rate of incarceration rose sharply and the number of prison facilities tripled (Eason,
2016). This gap leaves several important questions unanswered relating to the nature
of punishment and social inequality in the United States: Did the experience of punish-
ment change during an era of mass incarceration and the prison boom? If so, did
extreme and harsh forms of penal custody such as solitary confinement reflect broader
trends of increased reliance on punitive control and racial inequality?
Using a large administrative data set covering 30 years of Kansas prison practices,
we study the conditions of penal confinement during an era of mass incarceration and
broad prison expansion, focusing on the practice of solitary confinement. A particu-
larly harsh form of captivity, solitary confinement involves confining an individual to
a prison cell for 22 to 24 hours a day and isolating them from the prison’s general
population. Individuals in solitary confinement have highly restricted access to visita-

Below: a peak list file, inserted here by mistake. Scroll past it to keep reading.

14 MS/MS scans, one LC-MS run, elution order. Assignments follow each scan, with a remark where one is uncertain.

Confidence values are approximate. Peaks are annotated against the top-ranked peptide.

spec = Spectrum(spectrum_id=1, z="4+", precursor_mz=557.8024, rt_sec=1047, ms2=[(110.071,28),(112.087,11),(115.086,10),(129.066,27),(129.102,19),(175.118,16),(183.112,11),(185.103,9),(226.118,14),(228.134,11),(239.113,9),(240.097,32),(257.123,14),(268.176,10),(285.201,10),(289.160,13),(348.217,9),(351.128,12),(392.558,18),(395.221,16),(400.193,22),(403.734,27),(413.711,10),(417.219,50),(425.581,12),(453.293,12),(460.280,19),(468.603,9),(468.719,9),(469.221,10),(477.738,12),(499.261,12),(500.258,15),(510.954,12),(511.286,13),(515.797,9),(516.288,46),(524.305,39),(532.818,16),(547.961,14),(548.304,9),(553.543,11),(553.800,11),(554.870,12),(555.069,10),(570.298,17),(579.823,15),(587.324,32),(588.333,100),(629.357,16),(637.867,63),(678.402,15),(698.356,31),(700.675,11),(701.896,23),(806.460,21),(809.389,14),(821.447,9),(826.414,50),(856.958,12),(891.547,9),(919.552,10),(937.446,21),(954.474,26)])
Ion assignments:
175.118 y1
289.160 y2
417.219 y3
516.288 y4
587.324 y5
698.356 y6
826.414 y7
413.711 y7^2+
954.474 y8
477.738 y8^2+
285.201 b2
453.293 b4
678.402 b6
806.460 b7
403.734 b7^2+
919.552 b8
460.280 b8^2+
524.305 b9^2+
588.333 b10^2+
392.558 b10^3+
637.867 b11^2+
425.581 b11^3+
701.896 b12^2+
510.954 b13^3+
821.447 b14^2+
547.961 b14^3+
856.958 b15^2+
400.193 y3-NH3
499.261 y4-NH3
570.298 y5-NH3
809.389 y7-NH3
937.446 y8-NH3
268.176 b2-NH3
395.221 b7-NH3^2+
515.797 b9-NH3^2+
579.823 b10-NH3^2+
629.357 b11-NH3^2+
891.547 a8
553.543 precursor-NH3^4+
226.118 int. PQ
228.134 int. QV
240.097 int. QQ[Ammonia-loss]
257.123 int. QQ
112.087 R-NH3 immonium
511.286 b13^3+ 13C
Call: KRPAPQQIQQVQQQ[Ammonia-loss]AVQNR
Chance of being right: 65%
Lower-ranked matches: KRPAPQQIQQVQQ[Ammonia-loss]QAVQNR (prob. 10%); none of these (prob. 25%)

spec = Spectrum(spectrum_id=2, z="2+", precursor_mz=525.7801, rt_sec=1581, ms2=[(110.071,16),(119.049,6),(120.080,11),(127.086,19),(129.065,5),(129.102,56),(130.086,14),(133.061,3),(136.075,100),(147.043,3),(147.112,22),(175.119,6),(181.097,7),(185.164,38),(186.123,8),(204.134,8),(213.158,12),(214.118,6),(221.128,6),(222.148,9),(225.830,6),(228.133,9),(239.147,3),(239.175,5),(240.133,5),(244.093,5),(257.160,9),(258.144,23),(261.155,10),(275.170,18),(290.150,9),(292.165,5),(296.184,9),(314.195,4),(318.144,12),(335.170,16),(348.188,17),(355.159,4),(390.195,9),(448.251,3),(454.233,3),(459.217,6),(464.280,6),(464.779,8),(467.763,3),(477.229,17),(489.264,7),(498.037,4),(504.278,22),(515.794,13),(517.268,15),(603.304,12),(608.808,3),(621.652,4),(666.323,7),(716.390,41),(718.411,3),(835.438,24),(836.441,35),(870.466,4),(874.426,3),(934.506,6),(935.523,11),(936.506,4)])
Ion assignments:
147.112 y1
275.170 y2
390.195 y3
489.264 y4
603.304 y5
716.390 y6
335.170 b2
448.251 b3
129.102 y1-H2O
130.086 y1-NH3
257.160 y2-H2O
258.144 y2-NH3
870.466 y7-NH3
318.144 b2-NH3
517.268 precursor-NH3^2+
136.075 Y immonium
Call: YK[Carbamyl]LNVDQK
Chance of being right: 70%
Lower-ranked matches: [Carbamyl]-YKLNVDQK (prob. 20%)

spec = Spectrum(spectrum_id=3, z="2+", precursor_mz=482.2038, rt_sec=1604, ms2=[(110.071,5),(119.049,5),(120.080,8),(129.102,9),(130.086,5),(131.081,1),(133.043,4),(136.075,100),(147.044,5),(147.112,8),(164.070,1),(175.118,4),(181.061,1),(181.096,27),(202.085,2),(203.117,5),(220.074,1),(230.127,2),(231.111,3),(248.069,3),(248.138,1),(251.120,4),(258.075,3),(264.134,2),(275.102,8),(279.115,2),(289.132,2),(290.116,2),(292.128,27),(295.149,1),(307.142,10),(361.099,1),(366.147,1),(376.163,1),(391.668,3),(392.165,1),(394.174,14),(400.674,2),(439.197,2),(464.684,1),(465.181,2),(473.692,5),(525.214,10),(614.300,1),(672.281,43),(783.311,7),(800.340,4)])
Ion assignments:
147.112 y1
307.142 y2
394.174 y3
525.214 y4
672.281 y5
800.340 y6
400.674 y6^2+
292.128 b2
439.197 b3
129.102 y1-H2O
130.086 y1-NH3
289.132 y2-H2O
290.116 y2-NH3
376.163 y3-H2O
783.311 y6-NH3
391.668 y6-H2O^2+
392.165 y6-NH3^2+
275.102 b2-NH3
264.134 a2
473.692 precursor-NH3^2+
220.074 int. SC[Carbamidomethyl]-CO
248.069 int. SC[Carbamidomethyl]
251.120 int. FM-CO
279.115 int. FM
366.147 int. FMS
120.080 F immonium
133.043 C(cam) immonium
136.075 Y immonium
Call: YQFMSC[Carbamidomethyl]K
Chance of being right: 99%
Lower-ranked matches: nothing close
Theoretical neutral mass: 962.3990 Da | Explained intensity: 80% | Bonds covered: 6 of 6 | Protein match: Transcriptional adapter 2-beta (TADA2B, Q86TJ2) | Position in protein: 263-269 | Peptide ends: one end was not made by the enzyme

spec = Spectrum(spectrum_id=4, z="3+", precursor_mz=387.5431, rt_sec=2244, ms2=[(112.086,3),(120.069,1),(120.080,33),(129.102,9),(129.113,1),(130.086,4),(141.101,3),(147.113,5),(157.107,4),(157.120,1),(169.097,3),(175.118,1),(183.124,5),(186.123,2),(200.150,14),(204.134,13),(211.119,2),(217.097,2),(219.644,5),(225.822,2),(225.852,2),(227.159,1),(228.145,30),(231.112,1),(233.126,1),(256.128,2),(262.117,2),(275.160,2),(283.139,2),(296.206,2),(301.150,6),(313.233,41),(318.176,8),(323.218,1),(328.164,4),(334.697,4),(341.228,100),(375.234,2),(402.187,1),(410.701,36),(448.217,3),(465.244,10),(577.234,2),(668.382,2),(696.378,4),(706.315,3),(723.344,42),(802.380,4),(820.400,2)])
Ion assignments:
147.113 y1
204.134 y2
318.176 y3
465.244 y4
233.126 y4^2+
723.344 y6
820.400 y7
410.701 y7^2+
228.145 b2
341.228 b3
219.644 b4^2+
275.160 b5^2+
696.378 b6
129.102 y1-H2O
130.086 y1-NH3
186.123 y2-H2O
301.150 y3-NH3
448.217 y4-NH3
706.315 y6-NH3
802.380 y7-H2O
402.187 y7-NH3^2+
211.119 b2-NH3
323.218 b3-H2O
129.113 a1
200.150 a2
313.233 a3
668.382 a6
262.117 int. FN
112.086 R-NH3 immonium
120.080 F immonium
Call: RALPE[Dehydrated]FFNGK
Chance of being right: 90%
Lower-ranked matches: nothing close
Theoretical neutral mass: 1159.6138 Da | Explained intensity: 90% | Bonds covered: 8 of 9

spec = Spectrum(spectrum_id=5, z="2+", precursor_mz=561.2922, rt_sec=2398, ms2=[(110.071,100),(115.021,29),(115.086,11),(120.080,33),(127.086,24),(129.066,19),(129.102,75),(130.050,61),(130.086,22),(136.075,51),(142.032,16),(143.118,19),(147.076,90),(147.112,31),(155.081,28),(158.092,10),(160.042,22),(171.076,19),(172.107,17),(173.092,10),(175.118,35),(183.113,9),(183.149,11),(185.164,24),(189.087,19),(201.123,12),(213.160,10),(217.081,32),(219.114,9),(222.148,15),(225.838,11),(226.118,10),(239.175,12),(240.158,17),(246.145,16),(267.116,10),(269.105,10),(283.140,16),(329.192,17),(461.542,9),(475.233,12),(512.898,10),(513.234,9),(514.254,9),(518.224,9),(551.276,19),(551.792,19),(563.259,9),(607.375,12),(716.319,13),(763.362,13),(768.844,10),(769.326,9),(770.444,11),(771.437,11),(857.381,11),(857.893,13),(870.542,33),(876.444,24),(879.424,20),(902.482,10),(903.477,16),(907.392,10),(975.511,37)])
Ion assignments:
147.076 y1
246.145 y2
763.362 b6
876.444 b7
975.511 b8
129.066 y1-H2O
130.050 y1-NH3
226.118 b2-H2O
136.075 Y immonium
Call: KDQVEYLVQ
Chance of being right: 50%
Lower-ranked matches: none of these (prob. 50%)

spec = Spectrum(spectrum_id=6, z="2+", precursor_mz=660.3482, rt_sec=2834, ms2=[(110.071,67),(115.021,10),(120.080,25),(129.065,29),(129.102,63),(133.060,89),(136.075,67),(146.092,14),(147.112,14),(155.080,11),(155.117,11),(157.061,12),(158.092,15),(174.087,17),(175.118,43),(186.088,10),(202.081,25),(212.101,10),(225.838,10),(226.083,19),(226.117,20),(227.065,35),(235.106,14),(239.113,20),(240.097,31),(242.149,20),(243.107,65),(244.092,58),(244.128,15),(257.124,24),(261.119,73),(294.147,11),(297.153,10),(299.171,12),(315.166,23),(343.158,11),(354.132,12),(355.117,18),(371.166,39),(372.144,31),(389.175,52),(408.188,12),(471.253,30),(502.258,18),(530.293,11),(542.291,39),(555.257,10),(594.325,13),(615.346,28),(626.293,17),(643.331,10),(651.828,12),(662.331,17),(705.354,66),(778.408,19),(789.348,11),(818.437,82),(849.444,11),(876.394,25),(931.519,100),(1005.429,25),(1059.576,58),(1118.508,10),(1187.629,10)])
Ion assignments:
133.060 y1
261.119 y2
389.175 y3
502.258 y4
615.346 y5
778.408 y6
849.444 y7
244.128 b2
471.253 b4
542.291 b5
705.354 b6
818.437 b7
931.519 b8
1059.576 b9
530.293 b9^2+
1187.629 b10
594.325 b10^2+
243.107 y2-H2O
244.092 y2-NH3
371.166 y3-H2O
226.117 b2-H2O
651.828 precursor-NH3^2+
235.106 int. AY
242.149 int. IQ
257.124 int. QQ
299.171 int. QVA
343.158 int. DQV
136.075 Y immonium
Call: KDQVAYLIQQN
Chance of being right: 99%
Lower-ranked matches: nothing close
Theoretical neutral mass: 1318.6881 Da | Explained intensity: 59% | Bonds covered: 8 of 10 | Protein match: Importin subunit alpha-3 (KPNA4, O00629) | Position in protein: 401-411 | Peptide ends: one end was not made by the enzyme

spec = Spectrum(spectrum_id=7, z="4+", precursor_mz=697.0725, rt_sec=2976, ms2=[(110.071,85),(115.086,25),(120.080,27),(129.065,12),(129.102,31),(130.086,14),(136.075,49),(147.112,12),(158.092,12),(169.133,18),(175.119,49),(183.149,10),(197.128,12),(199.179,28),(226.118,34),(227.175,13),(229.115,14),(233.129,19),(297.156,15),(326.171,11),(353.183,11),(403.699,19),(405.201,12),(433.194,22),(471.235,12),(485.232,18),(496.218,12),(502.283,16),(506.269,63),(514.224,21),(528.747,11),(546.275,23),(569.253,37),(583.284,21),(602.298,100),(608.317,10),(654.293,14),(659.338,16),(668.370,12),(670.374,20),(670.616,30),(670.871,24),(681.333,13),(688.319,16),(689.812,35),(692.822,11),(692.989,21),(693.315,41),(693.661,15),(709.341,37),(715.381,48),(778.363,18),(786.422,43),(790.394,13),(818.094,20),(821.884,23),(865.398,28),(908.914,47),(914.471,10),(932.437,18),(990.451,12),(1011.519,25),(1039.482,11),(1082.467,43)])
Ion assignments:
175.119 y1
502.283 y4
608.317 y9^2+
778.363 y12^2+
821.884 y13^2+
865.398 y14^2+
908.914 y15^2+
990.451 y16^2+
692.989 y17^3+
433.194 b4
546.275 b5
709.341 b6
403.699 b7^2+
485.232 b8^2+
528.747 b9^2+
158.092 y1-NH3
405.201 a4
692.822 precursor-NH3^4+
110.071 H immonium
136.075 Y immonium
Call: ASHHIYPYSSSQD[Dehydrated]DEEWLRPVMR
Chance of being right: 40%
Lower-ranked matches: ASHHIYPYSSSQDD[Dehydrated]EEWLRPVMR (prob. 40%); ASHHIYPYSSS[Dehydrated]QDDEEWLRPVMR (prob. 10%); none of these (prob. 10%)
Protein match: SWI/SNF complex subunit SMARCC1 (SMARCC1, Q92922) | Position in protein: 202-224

tion, phone calls, showers, programs, and free movement outdoors. About 7% of the
prison population and 3% of the jail population in the United States are held in solitary
confinement on a given day (National Institute of Justice, 2016; U.S. Bureau of Justice
Statistics, 2015), and the use of solitary confinement has grown over time, particularly
during the prison boom of the late 1980s and early 1990s (Haney, 2006; National
Institute of Justice, 2016; Shalev, 2009; Travis et al., 2014, Chapter 6).
Our analysis reveals that as the prison boom unfolded, solitary confinement became
a normal event during imprisonment, and the harsh conditions of such confinement,
especially lengthy periods in isolation, were experienced most often by young and Black
prisoners. Our findings reveal new details about the nature of harsh conditions during a
period of prison expansion. We find, in the case of Kansas, a hidden criminal justice
system within its prisons involving punishments, long periods of isolation, administra-
tive discretion, and disparities by race and age. We show that, during the 1980s and
1990s, when criminal law, policing, and sentencing policy became more punitive, the
experience of imprisonment changed significantly as well. Prior studies summarized
these changes in prison life with coarse measures such as the total incarceration rate or